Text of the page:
Bad news: You fell off your bike last year, broke your ankle, and needed immediate surgery. You’re on the mend now, but a $15,000 bill came in the mail from the out-of-network orthopedist who treated you. It was an emergency! What were you supposed to do?
Last year, you’d be on the hook for $15,000. Fortunately, no more. The No Surprises Act took effect on January 1, 2022, and it’s a big win for health care consumers—you and your people included. No longer can doctors, health care facilities, and insurance companies charge you for out-of-network care that you didn’t approve ahead of time.
It’s not your fault if you visit an in-network hospital and then get treated by an out-of-network doctor. In fact, an expansive 2020 joint study by The Peterson Center on Healthcare and the Kaiser Family Foundation found that it was common. The practice, called balance billing, happened to participants of large employer plans in 18% of emergency room visits and 16% of in-network hospital stays.
That’s where the No Surprises Act comes in. It protects consumers from balance billing in two circumstances: medical emergencies (like your bike mishap) and visits to in-network facilities.
Here’s a nonemergency example. You plan a month in advance to get shoulder surgery. You go to your insurance carrier’s website and find an in-network hospital. You have surgery and the procedure is a success. You did everything right.
But wait! The anesthesiologist who knocked you out wasn’t part of your plan’s network. A few weeks later, you get a $12,000 bill for the difference between what your anesthesiologist charged and what your insurance carrier agreed to pay.
That’s balance billing. And it’s a thing of the past, unless you consent in writing to receive out-of-network care.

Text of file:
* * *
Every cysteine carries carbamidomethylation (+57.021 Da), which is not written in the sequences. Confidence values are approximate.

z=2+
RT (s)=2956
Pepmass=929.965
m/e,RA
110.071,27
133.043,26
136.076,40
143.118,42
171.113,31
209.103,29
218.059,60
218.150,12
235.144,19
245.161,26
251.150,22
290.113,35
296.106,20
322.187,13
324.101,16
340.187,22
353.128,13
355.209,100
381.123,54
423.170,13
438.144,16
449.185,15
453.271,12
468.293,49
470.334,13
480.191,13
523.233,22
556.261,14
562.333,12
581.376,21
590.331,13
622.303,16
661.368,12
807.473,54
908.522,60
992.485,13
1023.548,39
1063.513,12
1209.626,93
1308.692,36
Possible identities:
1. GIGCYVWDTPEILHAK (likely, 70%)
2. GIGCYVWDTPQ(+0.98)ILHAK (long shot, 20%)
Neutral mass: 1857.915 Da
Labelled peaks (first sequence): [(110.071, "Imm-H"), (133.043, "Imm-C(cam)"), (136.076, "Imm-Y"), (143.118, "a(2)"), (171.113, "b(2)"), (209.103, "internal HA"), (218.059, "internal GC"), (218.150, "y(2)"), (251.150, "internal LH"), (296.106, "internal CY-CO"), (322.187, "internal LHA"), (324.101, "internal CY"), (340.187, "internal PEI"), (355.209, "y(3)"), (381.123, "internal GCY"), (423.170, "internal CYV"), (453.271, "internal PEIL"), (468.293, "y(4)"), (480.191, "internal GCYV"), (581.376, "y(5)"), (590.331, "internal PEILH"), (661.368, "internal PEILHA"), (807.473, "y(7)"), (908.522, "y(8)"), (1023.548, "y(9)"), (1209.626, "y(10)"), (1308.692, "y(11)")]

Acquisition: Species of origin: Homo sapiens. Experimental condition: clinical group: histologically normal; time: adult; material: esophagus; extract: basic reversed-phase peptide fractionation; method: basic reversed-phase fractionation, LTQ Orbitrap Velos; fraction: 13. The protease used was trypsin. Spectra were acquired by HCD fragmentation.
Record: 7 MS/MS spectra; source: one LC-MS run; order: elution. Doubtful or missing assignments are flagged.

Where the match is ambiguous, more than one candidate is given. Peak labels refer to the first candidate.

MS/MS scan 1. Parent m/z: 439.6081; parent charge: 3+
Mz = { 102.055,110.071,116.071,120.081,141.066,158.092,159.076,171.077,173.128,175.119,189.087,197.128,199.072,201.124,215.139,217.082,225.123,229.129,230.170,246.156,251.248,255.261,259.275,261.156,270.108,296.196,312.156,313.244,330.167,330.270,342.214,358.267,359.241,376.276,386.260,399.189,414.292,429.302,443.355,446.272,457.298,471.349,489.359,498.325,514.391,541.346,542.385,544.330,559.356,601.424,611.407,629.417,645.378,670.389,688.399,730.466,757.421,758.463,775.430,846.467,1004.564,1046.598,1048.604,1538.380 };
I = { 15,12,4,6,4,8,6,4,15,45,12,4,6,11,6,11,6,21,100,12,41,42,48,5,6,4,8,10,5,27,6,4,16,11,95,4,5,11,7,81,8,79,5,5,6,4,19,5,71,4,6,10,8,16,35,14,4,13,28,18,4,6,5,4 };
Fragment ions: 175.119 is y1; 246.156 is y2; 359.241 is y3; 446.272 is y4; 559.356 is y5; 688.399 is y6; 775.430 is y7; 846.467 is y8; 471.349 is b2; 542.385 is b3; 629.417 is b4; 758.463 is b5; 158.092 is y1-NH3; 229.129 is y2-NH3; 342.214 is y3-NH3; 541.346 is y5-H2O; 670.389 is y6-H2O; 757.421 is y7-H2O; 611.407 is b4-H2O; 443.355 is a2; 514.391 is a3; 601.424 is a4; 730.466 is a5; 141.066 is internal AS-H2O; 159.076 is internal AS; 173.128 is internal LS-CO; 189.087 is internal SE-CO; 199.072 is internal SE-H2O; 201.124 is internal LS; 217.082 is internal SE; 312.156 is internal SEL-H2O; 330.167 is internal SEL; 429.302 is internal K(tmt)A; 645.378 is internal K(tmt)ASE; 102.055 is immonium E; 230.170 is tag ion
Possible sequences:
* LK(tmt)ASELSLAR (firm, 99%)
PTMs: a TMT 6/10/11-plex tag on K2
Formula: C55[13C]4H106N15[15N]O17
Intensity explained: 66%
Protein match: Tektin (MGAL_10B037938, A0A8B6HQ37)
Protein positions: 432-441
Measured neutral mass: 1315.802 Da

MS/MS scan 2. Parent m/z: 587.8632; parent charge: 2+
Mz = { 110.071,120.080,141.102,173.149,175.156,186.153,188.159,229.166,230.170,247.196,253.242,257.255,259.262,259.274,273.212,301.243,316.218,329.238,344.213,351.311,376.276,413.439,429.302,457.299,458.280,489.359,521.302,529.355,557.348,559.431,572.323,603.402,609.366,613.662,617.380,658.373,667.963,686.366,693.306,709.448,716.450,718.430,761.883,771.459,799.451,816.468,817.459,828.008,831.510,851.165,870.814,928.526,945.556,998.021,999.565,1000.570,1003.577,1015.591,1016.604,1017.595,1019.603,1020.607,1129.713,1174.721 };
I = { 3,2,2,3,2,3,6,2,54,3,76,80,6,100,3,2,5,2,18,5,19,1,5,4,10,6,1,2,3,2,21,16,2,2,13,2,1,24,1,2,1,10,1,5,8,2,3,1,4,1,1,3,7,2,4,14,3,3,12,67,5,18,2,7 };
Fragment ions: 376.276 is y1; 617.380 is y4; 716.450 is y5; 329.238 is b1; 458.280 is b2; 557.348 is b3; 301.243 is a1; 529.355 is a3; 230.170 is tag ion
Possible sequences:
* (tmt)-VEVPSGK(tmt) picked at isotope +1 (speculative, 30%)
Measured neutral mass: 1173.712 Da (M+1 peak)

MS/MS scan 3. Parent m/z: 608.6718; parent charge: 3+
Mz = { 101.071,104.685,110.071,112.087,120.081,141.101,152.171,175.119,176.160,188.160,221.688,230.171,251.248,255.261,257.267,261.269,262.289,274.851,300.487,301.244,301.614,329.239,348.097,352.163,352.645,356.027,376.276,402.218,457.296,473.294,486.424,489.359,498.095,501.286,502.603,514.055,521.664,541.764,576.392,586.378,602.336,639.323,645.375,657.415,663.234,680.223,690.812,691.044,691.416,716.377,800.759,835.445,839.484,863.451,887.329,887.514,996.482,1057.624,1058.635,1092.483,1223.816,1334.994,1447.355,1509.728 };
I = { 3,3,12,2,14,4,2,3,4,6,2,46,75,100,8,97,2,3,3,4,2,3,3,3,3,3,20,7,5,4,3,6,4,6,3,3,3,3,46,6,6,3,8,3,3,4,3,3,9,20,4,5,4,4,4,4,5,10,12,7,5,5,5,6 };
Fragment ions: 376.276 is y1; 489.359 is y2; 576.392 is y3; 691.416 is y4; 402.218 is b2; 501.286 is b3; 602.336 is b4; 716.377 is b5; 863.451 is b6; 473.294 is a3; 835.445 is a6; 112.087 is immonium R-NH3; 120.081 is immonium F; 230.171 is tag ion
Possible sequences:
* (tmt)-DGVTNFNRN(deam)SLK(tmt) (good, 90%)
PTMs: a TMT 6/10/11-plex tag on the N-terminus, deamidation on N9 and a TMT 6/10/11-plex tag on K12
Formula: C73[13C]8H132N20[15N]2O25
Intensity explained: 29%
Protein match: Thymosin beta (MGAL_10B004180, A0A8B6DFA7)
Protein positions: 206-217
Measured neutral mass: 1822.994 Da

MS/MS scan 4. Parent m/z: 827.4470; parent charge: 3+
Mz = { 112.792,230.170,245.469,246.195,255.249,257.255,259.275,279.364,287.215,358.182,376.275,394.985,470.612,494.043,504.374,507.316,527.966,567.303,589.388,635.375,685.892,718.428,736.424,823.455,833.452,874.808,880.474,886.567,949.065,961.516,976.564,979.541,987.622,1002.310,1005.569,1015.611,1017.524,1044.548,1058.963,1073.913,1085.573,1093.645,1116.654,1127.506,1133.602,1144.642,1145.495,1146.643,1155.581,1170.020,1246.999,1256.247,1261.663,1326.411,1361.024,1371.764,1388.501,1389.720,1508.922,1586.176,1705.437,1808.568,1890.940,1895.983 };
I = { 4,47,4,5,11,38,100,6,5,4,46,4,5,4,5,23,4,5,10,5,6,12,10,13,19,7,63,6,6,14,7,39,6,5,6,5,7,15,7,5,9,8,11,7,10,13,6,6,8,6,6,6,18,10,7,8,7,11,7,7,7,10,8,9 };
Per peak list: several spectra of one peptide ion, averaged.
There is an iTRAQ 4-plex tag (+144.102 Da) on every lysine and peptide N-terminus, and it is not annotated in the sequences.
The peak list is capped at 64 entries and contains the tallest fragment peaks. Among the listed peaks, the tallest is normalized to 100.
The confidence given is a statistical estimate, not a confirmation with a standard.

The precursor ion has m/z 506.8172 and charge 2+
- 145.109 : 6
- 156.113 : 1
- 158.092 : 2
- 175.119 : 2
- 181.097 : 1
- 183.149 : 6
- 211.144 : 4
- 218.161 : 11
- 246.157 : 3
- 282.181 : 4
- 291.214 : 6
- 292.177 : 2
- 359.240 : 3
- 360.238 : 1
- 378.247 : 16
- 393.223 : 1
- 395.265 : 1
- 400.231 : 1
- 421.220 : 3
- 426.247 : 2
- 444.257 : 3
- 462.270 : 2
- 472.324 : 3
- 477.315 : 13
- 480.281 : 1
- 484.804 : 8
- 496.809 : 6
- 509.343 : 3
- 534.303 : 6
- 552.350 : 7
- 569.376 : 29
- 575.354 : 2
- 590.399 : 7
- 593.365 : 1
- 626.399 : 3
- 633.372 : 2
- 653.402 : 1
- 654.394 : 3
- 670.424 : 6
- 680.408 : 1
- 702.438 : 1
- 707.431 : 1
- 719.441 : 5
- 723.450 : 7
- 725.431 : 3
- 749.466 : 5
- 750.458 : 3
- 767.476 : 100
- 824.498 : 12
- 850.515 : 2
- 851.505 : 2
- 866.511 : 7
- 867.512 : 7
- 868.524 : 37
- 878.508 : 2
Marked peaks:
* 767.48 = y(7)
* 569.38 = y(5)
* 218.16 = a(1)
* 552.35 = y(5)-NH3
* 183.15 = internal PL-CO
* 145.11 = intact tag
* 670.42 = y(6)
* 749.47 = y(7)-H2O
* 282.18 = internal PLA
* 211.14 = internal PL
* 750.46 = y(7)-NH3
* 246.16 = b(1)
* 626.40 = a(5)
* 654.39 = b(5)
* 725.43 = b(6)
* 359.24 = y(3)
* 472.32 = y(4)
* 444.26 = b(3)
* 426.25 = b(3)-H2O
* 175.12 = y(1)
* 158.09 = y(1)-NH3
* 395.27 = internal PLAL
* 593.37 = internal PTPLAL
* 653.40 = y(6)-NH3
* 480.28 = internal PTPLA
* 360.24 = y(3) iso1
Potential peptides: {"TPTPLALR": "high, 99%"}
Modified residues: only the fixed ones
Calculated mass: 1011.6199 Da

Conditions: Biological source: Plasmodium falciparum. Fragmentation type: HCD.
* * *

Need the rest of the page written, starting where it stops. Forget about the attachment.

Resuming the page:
Self-funded plans and third-party administrators must make information about the No Surprises Act available on a public website, which means username and password protections aren’t allowed. And, if you’re a plan sponsor, it’s important to act now. The Department of Labor will start enforcing the following requirements for plan years beginning on or after January 1, 2022:
The No Surprises Act protects consumers from receiving many life-altering medical bills when they’re most vulnerable. Regular communication will help your people take to heart the enormity and importance of this change.
Continue to stress in-network care. Consumers aren’t protected from balance billing if they actively choose an out-of-network facility or doctor in nonemergency situations.
Emergencies are covered. With the exception of ground ambulance services, out-of-network doctors and facilities cannot balance bill for care during a medical emergency.
Health literacy is still low. Health care concepts are complex and generally unfamiliar. Talk to your people about health care often, and sprinkle easily digestible messages about the No Surprises Act throughout your communications.
Add information about the No Surprises Act to your organization’s benefits website. Balance billing was common just a few weeks ago. Communicating what’s changed and explaining how it affects your people reinforces that you care about their needs, health, and finances. If your organization doesn’t have a password-free benefits website yet, now is a great time to get one up and running! It makes communicating everything else more effective.
We're proud to work with organizations that value their people. If you want to learn more, we’d love to talk.
This blog was co-authored by Andrew Kaplan, VP Senior Consultant.
Chris Fielder, Staff Writer, has been with Segal Benz since 2019, working with private sector employers, public sector entities, and multiemployer trust funds.